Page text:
Shortly after being appointed as the IMF’s new managing director in late September, Kristalina Georgieva made clear that tackling climate risk would be a key part of the Fund’s mandate during her tenure (see Dispatch Annuals 2019; Observer Autumn 2019).
At a 2019 IMF Annual Meetings panel in October on how central banks can combat climate change, Georgieva said, according to US-based news outlet Bloomberg, that the Fund, “is gearing up very rapidly to integrate climate risks in our surveillance work.” Georgieva, however, was more tentative about exactly what the Fund’s role will be: She noted that while conducting climate ‘stress tests’ to try to gauge risks in countries or sectors is a less contentious step the Fund could take, other measures, such as developing a taxonomy of sustainable financial assets, could be seen as more divisive. Efforts by the European Union to create a taxonomy of ‘green’ financial products this year were subject to intense negotiations after some EU member states objected that these changes would damage their national industries.
The Fund has also made several calls in the past year for countries to adopt more ambitious carbon taxes, most recently in its Fiscal Monitor published in October, arguing that this is the most ‘efficient’ way for countries to implement the Paris Climate Agreement, despite skepticism from climate justice advocates about whether focusing on this particular policy is politically viable (see Observer Summer 2019).
An ambitious transition to low-carbon...will not take place via the market because of a series of market failures that include incompatible time horizons between private finance and climate crisisFinance and Climate Change: A progressive green finance approach for the UK
Commenting at a Civil Society Policy Forum event during the 2019 Annual Meetings that explored the IMF’s role in helping countries tackle climate risks, Signe Krogstrup of Denmark’s central bank remarked, “I think that there is still a discussion about what should the IMF be doing on climate change. … Macro-stability is the clear focus of IMF. So, the question is: Is climate macro-critical for the Fund, and should it be doing more? Climate is potentially macro-critical in at least two ways: disaster risks, where countries’ macroeconomic prospects are negatively affected by climate impacts; and transition risks, where the shift to a low-carbon economy may cause a change in asset valuations.”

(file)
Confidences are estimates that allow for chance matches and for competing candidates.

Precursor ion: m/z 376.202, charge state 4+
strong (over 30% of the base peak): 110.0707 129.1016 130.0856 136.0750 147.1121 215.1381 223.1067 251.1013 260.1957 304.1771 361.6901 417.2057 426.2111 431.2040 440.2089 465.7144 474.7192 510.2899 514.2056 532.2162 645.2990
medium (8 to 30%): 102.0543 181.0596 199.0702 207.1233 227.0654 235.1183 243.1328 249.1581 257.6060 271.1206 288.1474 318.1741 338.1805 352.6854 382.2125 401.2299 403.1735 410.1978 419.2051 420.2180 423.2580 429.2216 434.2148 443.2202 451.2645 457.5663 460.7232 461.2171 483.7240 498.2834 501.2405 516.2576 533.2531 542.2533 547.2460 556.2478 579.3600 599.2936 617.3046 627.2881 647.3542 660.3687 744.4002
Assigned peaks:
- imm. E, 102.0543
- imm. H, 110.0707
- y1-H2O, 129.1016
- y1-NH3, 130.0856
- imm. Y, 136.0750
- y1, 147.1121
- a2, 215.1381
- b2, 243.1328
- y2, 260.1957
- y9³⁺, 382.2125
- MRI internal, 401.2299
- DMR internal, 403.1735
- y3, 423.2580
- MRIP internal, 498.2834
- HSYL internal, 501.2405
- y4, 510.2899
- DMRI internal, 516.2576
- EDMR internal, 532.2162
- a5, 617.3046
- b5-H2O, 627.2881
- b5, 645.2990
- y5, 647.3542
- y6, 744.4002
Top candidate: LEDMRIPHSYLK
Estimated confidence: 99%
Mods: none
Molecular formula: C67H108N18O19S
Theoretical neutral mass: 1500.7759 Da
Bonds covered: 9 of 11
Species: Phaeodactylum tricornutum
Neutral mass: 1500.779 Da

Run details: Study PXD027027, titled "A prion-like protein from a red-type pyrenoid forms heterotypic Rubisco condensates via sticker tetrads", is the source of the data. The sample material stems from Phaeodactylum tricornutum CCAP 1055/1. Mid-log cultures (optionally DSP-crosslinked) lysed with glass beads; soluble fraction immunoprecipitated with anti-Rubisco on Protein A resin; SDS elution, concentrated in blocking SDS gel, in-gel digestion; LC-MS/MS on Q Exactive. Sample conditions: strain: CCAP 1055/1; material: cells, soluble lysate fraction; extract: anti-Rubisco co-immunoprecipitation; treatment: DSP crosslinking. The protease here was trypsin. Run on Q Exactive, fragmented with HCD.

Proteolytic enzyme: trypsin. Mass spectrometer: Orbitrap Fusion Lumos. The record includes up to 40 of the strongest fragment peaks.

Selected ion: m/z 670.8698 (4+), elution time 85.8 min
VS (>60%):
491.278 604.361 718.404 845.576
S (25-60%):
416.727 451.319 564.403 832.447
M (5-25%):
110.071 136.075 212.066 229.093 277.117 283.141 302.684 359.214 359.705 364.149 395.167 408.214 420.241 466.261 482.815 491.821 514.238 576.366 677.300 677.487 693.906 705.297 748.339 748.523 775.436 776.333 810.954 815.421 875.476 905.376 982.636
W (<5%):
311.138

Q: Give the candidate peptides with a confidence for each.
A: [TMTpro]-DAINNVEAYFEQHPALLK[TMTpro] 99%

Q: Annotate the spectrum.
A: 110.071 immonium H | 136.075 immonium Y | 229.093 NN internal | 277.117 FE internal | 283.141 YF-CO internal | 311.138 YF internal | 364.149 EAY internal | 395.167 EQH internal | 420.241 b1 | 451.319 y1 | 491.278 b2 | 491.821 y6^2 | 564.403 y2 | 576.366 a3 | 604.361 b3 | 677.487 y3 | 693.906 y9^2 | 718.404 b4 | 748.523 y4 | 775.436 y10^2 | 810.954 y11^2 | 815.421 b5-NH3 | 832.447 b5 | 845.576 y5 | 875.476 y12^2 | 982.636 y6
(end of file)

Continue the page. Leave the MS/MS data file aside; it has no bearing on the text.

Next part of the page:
As the IMF and central banks test waters on greening finance, creating monetary policy in the public interest is vital
The IMF’s shift to analysis of climate risks comes as central banks are increasingly seeking to tackle the issue. In 2018, Bank of England governor Mark Carney warned that an unmanaged transition to a low-carbon economy could result in the sudden collapse of assets linked to fossil fuels, which he dubbed “a climate Minsky moment” (see Observer Summer 2019). The Network for Greening the Financial System now includes over 51 members, the majority of whom are central banks, which are working on joint analysis of climate risks. The US’s imminent withdrawal from the Paris Agreement under the Trump Administration notwithstanding, US Federal Reserve governor Lael Brainard noted in November that, “To fulfil our core responsibilities, it will be important… to study the implications of climate change for the economy and the financial system and to adapt our work accordingly.”
A recent paper commissioned by the UK’s Labour Party, entitled Finance and Climate Change: A progressive green finance approach for the UK, and published in November, highlighted the need for the creation of robust macroeconomic policies, rather than relying on private finance-led approaches. It noted, “an ambitious transition to low-carbon [sic] will not take place via the market because of a series of market failures that include incompatible time horizons between private finance and climate crisis, incomplete capital markets, corporate market power, and subjective private classifications of green assets.” In addition to the creation of a robust green public taxonomy – which identifies assets well-aligned with a low-carbon transition – the paper called for mandatory disclosure of climate risks, and the greening of the Bank of England’s macroeconomic policies, including how this applies to its commitment to quantitative easing through investing in corporate debt.
Civil society will be watching closely to see whether the Fund recommends that countries develop such robust policies, or whether it continues to support more ‘market-driven’ approaches to tackling climate risks.